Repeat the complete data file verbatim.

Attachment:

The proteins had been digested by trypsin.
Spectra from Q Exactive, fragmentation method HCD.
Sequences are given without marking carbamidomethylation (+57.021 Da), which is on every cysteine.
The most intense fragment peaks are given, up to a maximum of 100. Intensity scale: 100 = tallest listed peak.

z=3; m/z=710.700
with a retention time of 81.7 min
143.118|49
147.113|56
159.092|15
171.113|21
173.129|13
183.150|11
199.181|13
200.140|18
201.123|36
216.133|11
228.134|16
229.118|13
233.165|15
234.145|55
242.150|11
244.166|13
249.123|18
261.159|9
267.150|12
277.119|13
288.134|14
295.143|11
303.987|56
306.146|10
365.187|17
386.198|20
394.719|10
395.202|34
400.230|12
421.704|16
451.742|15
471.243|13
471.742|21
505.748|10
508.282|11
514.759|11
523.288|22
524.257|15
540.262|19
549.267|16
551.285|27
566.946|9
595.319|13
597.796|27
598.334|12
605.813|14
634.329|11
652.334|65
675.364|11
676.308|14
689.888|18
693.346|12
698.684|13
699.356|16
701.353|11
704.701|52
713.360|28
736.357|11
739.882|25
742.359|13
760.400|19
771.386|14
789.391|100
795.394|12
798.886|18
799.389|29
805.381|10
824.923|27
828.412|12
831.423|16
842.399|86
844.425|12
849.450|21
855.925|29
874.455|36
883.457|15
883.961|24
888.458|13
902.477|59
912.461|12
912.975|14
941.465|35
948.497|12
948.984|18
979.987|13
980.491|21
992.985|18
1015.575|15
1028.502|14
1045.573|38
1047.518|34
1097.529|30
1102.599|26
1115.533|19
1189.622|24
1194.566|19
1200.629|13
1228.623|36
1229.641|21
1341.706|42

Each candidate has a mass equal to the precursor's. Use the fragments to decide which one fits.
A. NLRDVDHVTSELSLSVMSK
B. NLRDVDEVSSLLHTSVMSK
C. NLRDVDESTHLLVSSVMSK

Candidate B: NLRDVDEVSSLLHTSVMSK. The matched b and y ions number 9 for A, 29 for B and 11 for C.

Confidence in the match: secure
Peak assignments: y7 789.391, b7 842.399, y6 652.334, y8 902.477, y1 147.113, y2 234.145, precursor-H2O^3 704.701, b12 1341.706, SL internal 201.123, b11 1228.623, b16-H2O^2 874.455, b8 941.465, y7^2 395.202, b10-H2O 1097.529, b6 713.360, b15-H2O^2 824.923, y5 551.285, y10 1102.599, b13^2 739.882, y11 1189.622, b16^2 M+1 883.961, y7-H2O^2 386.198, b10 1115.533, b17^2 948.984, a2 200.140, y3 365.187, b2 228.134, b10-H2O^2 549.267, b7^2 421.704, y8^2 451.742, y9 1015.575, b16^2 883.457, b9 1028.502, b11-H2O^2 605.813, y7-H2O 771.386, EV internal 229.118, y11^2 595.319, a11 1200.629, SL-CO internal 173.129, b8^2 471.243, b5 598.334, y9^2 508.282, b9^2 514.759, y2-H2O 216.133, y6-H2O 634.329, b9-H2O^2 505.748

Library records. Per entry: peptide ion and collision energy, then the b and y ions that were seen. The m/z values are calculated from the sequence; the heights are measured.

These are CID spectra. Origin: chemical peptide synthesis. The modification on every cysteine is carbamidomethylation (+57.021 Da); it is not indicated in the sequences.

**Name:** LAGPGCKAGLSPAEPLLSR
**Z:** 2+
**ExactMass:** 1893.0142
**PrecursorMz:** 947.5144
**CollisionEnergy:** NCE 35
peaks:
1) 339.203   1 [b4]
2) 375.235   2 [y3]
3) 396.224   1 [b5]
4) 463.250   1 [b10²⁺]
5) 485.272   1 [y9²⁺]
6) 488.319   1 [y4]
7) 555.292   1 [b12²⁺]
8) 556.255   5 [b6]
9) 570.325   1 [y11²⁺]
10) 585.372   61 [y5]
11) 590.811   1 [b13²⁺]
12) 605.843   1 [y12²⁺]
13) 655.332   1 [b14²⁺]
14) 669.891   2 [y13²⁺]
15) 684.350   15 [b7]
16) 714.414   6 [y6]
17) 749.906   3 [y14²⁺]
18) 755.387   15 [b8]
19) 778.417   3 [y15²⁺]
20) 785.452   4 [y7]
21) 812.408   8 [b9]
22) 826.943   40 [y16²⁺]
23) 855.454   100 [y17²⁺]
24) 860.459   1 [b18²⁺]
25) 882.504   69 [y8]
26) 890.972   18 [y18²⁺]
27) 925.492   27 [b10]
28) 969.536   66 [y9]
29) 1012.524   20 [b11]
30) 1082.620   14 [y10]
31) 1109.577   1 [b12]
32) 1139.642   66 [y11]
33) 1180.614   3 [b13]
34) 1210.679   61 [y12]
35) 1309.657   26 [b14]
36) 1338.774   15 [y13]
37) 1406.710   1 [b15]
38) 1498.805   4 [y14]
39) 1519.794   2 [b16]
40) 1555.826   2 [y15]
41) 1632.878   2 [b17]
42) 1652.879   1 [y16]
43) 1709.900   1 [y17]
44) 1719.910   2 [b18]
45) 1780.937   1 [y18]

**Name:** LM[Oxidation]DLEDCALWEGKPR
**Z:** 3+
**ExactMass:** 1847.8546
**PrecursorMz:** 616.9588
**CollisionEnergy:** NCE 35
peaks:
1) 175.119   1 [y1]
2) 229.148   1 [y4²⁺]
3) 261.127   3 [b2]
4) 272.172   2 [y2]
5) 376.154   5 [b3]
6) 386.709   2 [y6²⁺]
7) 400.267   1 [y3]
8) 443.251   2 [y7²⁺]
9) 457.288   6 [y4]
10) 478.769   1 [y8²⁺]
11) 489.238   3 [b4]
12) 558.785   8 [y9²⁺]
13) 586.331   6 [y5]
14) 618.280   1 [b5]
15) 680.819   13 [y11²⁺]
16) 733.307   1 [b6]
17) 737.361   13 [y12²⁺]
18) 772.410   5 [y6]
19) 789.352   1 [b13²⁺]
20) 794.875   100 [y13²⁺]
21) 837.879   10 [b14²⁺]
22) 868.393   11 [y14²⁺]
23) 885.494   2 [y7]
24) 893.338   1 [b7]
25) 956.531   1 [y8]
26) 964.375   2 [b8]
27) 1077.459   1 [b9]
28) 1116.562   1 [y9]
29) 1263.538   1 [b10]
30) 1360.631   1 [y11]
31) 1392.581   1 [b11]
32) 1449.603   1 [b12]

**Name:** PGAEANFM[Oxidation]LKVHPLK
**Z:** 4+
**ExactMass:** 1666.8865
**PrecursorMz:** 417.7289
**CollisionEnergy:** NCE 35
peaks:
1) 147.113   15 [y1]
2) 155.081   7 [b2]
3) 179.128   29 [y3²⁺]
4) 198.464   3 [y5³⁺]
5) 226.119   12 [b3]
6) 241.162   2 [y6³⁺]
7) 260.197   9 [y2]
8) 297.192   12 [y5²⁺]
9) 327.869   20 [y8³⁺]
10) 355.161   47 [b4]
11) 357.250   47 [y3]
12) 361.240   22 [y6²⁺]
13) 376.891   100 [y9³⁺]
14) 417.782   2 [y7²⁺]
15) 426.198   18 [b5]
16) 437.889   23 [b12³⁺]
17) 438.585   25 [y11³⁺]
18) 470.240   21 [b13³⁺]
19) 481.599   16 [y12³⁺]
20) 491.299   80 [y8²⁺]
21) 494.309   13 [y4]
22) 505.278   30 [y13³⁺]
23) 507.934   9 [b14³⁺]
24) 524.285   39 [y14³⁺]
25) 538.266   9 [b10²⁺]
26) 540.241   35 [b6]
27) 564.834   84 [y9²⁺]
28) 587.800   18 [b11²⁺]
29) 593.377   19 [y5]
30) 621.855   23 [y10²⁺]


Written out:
The proteins had been digested by trypsin.
Spectra from Q Exactive, fragmentation method HCD.
Sequences are given without marking carbamidomethylation (+57.021 Da), which is on every cysteine.
The most intense fragment peaks are given, up to a maximum of 100. Intensity scale: 100 = tallest listed peak.

z=3; m/z=710.700
with a retention time of 81.7 min
143.118|49
147.113|56
159.092|15
171.113|21
173.129|13
183.150|11
199.181|13
200.140|18
201.123|36
216.133|11
228.134|16
229.118|13
233.165|15
234.145|55
242.150|11
244.166|13
249.123|18
261.159|9
267.150|12
277.119|13
288.134|14
295.143|11
303.987|56
306.146|10
365.187|17
386.198|20
394.719|10
395.202|34
400.230|12
421.704|16
451.742|15
471.243|13
471.742|21
505.748|10
508.282|11
514.759|11
523.288|22
524.257|15
540.262|19
549.267|16
551.285|27
566.946|9
595.319|13
597.796|27
598.334|12
605.813|14
634.329|11
652.334|65
675.364|11
676.308|14
689.888|18
693.346|12
698.684|13
699.356|16
701.353|11
704.701|52
713.360|28
736.357|11
739.882|25
742.359|13
760.400|19
771.386|14
789.391|100
795.394|12
798.886|18
799.389|29
805.381|10
824.923|27
828.412|12
831.423|16
842.399|86
844.425|12
849.450|21
855.925|29
874.455|36
883.457|15
883.961|24
888.458|13
902.477|59
912.461|12
912.975|14
941.465|35
948.497|12
948.984|18
979.987|13
980.491|21
992.985|18
1015.575|15
1028.502|14
1045.573|38
1047.518|34
1097.529|30
1102.599|26
1115.533|19
1189.622|24
1194.566|19
1200.629|13
1228.623|36
1229.641|21
1341.706|42

Each candidate has a mass equal to the precursor's. Use the fragments to decide which one fits.
A. NLRDVDHVTSELSLSVMSK
B. NLRDVDEVSSLLHTSVMSK
C. NLRDVDESTHLLVSSVMSK

Candidate B: NLRDVDEVSSLLHTSVMSK. The matched b and y ions number 9 for A, 29 for B and 11 for C.

Confidence in the match: secure
Peak assignments: y7 789.391, b7 842.399, y6 652.334, y8 902.477, y1 147.113, y2 234.145, precursor-H2O^3 704.701, b12 1341.706, SL internal 201.123, b11 1228.623, b16-H2O^2 874.455, b8 941.465, y7^2 395.202, b10-H2O 1097.529, b6 713.360, b15-H2O^2 824.923, y5 551.285, y10 1102.599, b13^2 739.882, y11 1189.622, b16^2 M+1 883.961, y7-H2O^2 386.198, b10 1115.533, b17^2 948.984, a2 200.140, y3 365.187, b2 228.134, b10-H2O^2 549.267, b7^2 421.704, y8^2 451.742, y9 1015.575, b16^2 883.457, b9 1028.502, b11-H2O^2 605.813, y7-H2O 771.386, EV internal 229.118, y11^2 595.319, a11 1200.629, SL-CO internal 173.129, b8^2 471.243, b5 598.334, y9^2 508.282, b9^2 514.759, y2-H2O 216.133, y6-H2O 634.329, b9-H2O^2 505.748

Library records. Per entry: peptide ion and collision energy, then the b and y ions that were seen. The m/z values are calculated from the sequence; the heights are measured.

These are CID spectra. Origin: chemical peptide synthesis. The modification on every cysteine is carbamidomethylation (+57.021 Da); it is not indicated in the sequences.

**Name:** LAGPGCKAGLSPAEPLLSR
**Z:** 2+
**ExactMass:** 1893.0142
**PrecursorMz:** 947.5144
**CollisionEnergy:** NCE 35
peaks:
1) 339.203   1 [b4]
2) 375.235   2 [y3]
3) 396.224   1 [b5]
4) 463.250   1 [b10²⁺]
5) 485.272   1 [y9²⁺]
6) 488.319   1 [y4]
7) 555.292   1 [b12²⁺]
8) 556.255   5 [b6]
9) 570.325   1 [y11²⁺]
10) 585.372   61 [y5]
11) 590.811   1 [b13²⁺]
12) 605.843   1 [y12²⁺]
13) 655.332   1 [b14²⁺]
14) 669.891   2 [y13²⁺]
15) 684.350   15 [b7]
16) 714.414   6 [y6]
17) 749.906   3 [y14²⁺]
18) 755.387   15 [b8]
19) 778.417   3 [y15²⁺]
20) 785.452   4 [y7]
21) 812.408   8 [b9]
22) 826.943   40 [y16²⁺]
23) 855.454   100 [y17²⁺]
24) 860.459   1 [b18²⁺]
25) 882.504   69 [y8]
26) 890.972   18 [y18²⁺]
27) 925.492   27 [b10]
28) 969.536   66 [y9]
29) 1012.524   20 [b11]
30) 1082.620   14 [y10]
31) 1109.577   1 [b12]
32) 1139.642   66 [y11]
33) 1180.614   3 [b13]
34) 1210.679   61 [y12]
35) 1309.657   26 [b14]
36) 1338.774   15 [y13]
37) 1406.710   1 [b15]
38) 1498.805   4 [y14]
39) 1519.794   2 [b16]
40) 1555.826   2 [y15]
41) 1632.878   2 [b17]
42) 1652.879   1 [y16]
43) 1709.900   1 [y17]
44) 1719.910   2 [b18]
45) 1780.937   1 [y18]

**Name:** LM[Oxidation]DLEDCALWEGKPR
**Z:** 3+
**ExactMass:** 1847.8546
**PrecursorMz:** 616.9588
**CollisionEnergy:** NCE 35
peaks:
1) 175.119   1 [y1]
2) 229.148   1 [y4²⁺]
3) 261.127   3 [b2]
4) 272.172   2 [y2]
5) 376.154   5 [b3]
6) 386.709   2 [y6²⁺]
7) 400.267   1 [y3]
8) 443.251   2 [y7²⁺]
9) 457.288   6 [y4]
10) 478.769   1 [y8²⁺]
11) 489.238   3 [b4]
12) 558.785   8 [y9²⁺]
13) 586.331   6 [y5]
14) 618.280   1 [b5]
15) 680.819   13 [y11²⁺]
16) 733.307   1 [b6]
17) 737.361   13 [y12²⁺]
18) 772.410   5 [y6]
19) 789.352   1 [b13²⁺]
20) 794.875   100 [y13²⁺]
21) 837.879   10 [b14²⁺]
22) 868.393   11 [y14²⁺]
23) 885.494   2 [y7]
24) 893.338   1 [b7]
25) 956.531   1 [y8]
26) 964.375   2 [b8]
27) 1077.459   1 [b9]
28) 1116.562   1 [y9]
29) 1263.538   1 [b10]
30) 1360.631   1 [y11]
31) 1392.581   1 [b11]
32) 1449.603   1 [b12]

**Name:** PGAEANFM[Oxidation]LKVHPLK
**Z:** 4+
**ExactMass:** 1666.8865
**PrecursorMz:** 417.7289
**CollisionEnergy:** NCE 35
peaks:
1) 147.113   15 [y1]
2) 155.081   7 [b2]
3) 179.128   29 [y3²⁺]
4) 198.464   3 [y5³⁺]
5) 226.119   12 [b3]
6) 241.162   2 [y6³⁺]
7) 260.197   9 [y2]
8) 297.192   12 [y5²⁺]
9) 327.869   20 [y8³⁺]
10) 355.161   47 [b4]
11) 357.250   47 [y3]
12) 361.240   22 [y6²⁺]
13) 376.891   100 [y9³⁺]
14) 417.782   2 [y7²⁺]
15) 426.198   18 [b5]
16) 437.889   23 [b12³⁺]
17) 438.585   25 [y11³⁺]
18) 470.240   21 [b13³⁺]
19) 481.599   16 [y12³⁺]
20) 491.299   80 [y8²⁺]
21) 494.309   13 [y4]
22) 505.278   30 [y13³⁺]
23) 507.934   9 [b14³⁺]
24) 524.285   39 [y14³⁺]
25) 538.266   9 [b10²⁺]
26) 540.241   35 [b6]
27) 564.834   84 [y9²⁺]
28) 587.800   18 [b11²⁺]
29) 593.377   19 [y5]
30) 621.855   23 [y10²⁺]